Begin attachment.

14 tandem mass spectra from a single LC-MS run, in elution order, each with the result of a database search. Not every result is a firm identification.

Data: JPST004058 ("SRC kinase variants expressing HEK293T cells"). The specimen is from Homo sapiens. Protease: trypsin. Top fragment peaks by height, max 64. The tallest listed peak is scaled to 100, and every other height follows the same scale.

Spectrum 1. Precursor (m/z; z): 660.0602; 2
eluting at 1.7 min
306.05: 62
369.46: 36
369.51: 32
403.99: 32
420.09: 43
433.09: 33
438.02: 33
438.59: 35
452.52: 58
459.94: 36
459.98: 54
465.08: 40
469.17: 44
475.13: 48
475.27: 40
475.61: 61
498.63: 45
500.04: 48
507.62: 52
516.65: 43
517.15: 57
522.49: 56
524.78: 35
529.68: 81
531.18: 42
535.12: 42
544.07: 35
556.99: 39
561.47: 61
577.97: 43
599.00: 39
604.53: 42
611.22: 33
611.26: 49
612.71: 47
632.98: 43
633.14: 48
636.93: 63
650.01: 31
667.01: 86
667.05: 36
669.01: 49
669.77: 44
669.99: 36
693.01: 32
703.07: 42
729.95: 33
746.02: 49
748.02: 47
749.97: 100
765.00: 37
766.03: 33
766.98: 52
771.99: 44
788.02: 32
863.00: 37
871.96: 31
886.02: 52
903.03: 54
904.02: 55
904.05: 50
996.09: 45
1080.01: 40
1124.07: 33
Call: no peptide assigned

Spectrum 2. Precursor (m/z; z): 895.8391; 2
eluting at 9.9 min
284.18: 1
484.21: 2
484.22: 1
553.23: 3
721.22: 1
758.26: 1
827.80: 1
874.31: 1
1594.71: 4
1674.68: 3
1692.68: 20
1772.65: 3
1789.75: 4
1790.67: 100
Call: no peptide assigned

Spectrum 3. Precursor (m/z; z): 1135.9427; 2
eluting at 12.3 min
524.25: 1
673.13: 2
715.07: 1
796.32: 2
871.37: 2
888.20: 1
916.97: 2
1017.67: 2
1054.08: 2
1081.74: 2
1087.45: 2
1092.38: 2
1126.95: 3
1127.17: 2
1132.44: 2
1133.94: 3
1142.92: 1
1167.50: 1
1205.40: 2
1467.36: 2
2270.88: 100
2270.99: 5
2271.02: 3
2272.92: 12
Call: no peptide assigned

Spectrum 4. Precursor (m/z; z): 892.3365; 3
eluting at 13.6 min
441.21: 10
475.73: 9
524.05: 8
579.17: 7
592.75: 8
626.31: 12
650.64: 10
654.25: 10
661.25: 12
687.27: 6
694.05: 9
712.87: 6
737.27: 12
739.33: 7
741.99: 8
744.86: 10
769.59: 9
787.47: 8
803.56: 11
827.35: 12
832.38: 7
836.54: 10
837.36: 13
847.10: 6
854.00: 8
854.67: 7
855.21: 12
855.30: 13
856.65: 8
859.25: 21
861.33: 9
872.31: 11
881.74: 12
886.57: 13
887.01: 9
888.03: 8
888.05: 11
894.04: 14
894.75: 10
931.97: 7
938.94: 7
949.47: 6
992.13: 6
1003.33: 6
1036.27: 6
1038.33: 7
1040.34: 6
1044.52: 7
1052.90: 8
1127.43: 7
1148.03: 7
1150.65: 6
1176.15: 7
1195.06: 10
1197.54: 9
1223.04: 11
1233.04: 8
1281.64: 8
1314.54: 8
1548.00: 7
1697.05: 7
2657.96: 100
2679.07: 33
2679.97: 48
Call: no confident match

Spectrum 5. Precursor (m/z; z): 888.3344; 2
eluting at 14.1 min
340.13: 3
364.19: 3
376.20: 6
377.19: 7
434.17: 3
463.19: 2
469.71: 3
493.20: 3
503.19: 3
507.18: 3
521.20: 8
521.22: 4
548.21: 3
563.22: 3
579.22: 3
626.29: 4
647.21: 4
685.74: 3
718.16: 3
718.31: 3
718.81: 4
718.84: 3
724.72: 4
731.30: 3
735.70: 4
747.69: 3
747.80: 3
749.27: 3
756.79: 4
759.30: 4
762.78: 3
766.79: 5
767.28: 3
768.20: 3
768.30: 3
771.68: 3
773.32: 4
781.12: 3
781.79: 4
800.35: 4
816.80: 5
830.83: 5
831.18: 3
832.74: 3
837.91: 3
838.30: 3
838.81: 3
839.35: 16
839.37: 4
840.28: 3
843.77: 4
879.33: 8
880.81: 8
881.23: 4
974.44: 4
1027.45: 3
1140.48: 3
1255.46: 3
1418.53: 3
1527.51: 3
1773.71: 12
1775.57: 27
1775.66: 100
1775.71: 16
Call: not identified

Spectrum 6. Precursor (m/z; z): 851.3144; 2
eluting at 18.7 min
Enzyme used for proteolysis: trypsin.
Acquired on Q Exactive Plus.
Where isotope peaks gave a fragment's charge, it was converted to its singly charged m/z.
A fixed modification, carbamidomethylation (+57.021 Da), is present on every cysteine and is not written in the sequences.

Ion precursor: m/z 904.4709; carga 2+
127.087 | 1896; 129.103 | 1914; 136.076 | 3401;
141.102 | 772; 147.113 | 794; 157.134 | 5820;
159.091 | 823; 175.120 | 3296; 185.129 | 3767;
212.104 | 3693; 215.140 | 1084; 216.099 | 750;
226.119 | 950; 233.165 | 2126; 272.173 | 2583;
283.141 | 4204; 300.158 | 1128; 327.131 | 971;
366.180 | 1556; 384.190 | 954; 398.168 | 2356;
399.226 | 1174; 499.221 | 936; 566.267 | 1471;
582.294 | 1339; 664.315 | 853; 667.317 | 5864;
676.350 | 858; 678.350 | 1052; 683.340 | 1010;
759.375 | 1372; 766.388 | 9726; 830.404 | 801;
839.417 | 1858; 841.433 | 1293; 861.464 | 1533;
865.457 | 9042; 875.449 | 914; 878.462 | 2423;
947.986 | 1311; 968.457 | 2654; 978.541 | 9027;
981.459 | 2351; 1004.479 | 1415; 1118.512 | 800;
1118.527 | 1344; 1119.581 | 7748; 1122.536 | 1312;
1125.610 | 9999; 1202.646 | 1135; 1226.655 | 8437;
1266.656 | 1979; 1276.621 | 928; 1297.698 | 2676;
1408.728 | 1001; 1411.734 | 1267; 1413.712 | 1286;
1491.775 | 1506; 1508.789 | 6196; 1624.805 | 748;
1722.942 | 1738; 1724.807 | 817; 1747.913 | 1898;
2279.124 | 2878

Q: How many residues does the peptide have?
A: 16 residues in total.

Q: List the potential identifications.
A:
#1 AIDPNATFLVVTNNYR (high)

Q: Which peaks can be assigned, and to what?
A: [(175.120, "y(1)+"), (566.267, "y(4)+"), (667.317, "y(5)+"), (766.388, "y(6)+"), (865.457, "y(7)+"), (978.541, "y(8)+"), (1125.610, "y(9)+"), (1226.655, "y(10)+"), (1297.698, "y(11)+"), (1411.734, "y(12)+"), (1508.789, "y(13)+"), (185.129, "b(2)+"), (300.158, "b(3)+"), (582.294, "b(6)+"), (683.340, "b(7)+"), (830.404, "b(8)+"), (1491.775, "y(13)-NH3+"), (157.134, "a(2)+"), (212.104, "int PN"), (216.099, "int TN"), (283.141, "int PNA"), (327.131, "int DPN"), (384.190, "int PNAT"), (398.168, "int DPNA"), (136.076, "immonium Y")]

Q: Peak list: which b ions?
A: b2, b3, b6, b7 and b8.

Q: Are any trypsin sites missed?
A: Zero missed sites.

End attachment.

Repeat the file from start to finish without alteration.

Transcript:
14 tandem mass spectra from a single LC-MS run, in elution order, each with the result of a database search. Not every result is a firm identification.

Data: JPST004058 ("SRC kinase variants expressing HEK293T cells"). The specimen is from Homo sapiens. Protease: trypsin. Top fragment peaks by height, max 64. The tallest listed peak is scaled to 100, and every other height follows the same scale.

Spectrum 1. Precursor (m/z; z): 660.0602; 2
eluting at 1.7 min
306.05: 62
369.46: 36
369.51: 32
403.99: 32
420.09: 43
433.09: 33
438.02: 33
438.59: 35
452.52: 58
459.94: 36
459.98: 54
465.08: 40
469.17: 44
475.13: 48
475.27: 40
475.61: 61
498.63: 45
500.04: 48
507.62: 52
516.65: 43
517.15: 57
522.49: 56
524.78: 35
529.68: 81
531.18: 42
535.12: 42
544.07: 35
556.99: 39
561.47: 61
577.97: 43
599.00: 39
604.53: 42
611.22: 33
611.26: 49
612.71: 47
632.98: 43
633.14: 48
636.93: 63
650.01: 31
667.01: 86
667.05: 36
669.01: 49
669.77: 44
669.99: 36
693.01: 32
703.07: 42
729.95: 33
746.02: 49
748.02: 47
749.97: 100
765.00: 37
766.03: 33
766.98: 52
771.99: 44
788.02: 32
863.00: 37
871.96: 31
886.02: 52
903.03: 54
904.02: 55
904.05: 50
996.09: 45
1080.01: 40
1124.07: 33
Call: no peptide assigned

Spectrum 2. Precursor (m/z; z): 895.8391; 2
eluting at 9.9 min
284.18: 1
484.21: 2
484.22: 1
553.23: 3
721.22: 1
758.26: 1
827.80: 1
874.31: 1
1594.71: 4
1674.68: 3
1692.68: 20
1772.65: 3
1789.75: 4
1790.67: 100
Call: no peptide assigned

Spectrum 3. Precursor (m/z; z): 1135.9427; 2
eluting at 12.3 min
524.25: 1
673.13: 2
715.07: 1
796.32: 2
871.37: 2
888.20: 1
916.97: 2
1017.67: 2
1054.08: 2
1081.74: 2
1087.45: 2
1092.38: 2
1126.95: 3
1127.17: 2
1132.44: 2
1133.94: 3
1142.92: 1
1167.50: 1
1205.40: 2
1467.36: 2
2270.88: 100
2270.99: 5
2271.02: 3
2272.92: 12
Call: no peptide assigned

Spectrum 4. Precursor (m/z; z): 892.3365; 3
eluting at 13.6 min
441.21: 10
475.73: 9
524.05: 8
579.17: 7
592.75: 8
626.31: 12
650.64: 10
654.25: 10
661.25: 12
687.27: 6
694.05: 9
712.87: 6
737.27: 12
739.33: 7
741.99: 8
744.86: 10
769.59: 9
787.47: 8
803.56: 11
827.35: 12
832.38: 7
836.54: 10
837.36: 13
847.10: 6
854.00: 8
854.67: 7
855.21: 12
855.30: 13
856.65: 8
859.25: 21
861.33: 9
872.31: 11
881.74: 12
886.57: 13
887.01: 9
888.03: 8
888.05: 11
894.04: 14
894.75: 10
931.97: 7
938.94: 7
949.47: 6
992.13: 6
1003.33: 6
1036.27: 6
1038.33: 7
1040.34: 6
1044.52: 7
1052.90: 8
1127.43: 7
1148.03: 7
1150.65: 6
1176.15: 7
1195.06: 10
1197.54: 9
1223.04: 11
1233.04: 8
1281.64: 8
1314.54: 8
1548.00: 7
1697.05: 7
2657.96: 100
2679.07: 33
2679.97: 48
Call: no confident match

Spectrum 5. Precursor (m/z; z): 888.3344; 2
eluting at 14.1 min
340.13: 3
364.19: 3
376.20: 6
377.19: 7
434.17: 3
463.19: 2
469.71: 3
493.20: 3
503.19: 3
507.18: 3
521.20: 8
521.22: 4
548.21: 3
563.22: 3
579.22: 3
626.29: 4
647.21: 4
685.74: 3
718.16: 3
718.31: 3
718.81: 4
718.84: 3
724.72: 4
731.30: 3
735.70: 4
747.69: 3
747.80: 3
749.27: 3
756.79: 4
759.30: 4
762.78: 3
766.79: 5
767.28: 3
768.20: 3
768.30: 3
771.68: 3
773.32: 4
781.12: 3
781.79: 4
800.35: 4
816.80: 5
830.83: 5
831.18: 3
832.74: 3
837.91: 3
838.30: 3
838.81: 3
839.35: 16
839.37: 4
840.28: 3
843.77: 4
879.33: 8
880.81: 8
881.23: 4
974.44: 4
1027.45: 3
1140.48: 3
1255.46: 3
1418.53: 3
1527.51: 3
1773.71: 12
1775.57: 27
1775.66: 100
1775.71: 16
Call: not identified

Spectrum 6. Precursor (m/z; z): 851.3144; 2
eluting at 18.7 min
Enzyme used for proteolysis: trypsin.
Acquired on Q Exactive Plus.
Where isotope peaks gave a fragment's charge, it was converted to its singly charged m/z.
A fixed modification, carbamidomethylation (+57.021 Da), is present on every cysteine and is not written in the sequences.

Ion precursor: m/z 904.4709; carga 2+
127.087 | 1896; 129.103 | 1914; 136.076 | 3401;
141.102 | 772; 147.113 | 794; 157.134 | 5820;
159.091 | 823; 175.120 | 3296; 185.129 | 3767;
212.104 | 3693; 215.140 | 1084; 216.099 | 750;
226.119 | 950; 233.165 | 2126; 272.173 | 2583;
283.141 | 4204; 300.158 | 1128; 327.131 | 971;
366.180 | 1556; 384.190 | 954; 398.168 | 2356;
399.226 | 1174; 499.221 | 936; 566.267 | 1471;
582.294 | 1339; 664.315 | 853; 667.317 | 5864;
676.350 | 858; 678.350 | 1052; 683.340 | 1010;
759.375 | 1372; 766.388 | 9726; 830.404 | 801;
839.417 | 1858; 841.433 | 1293; 861.464 | 1533;
865.457 | 9042; 875.449 | 914; 878.462 | 2423;
947.986 | 1311; 968.457 | 2654; 978.541 | 9027;
981.459 | 2351; 1004.479 | 1415; 1118.512 | 800;
1118.527 | 1344; 1119.581 | 7748; 1122.536 | 1312;
1125.610 | 9999; 1202.646 | 1135; 1226.655 | 8437;
1266.656 | 1979; 1276.621 | 928; 1297.698 | 2676;
1408.728 | 1001; 1411.734 | 1267; 1413.712 | 1286;
1491.775 | 1506; 1508.789 | 6196; 1624.805 | 748;
1722.942 | 1738; 1724.807 | 817; 1747.913 | 1898;
2279.124 | 2878

Q: How many residues does the peptide have?
A: 16 residues in total.

Q: List the potential identifications.
A:
#1 AIDPNATFLVVTNNYR (high)

Q: Which peaks can be assigned, and to what?
A: [(175.120, "y(1)+"), (566.267, "y(4)+"), (667.317, "y(5)+"), (766.388, "y(6)+"), (865.457, "y(7)+"), (978.541, "y(8)+"), (1125.610, "y(9)+"), (1226.655, "y(10)+"), (1297.698, "y(11)+"), (1411.734, "y(12)+"), (1508.789, "y(13)+"), (185.129, "b(2)+"), (300.158, "b(3)+"), (582.294, "b(6)+"), (683.340, "b(7)+"), (830.404, "b(8)+"), (1491.775, "y(13)-NH3+"), (157.134, "a(2)+"), (212.104, "int PN"), (216.099, "int TN"), (283.141, "int PNA"), (327.131, "int DPN"), (384.190, "int PNAT"), (398.168, "int DPNA"), (136.076, "immonium Y")]

Q: Peak list: which b ions?
A: b2, b3, b6, b7 and b8.

Q: Are any trypsin sites missed?
A: Zero missed sites.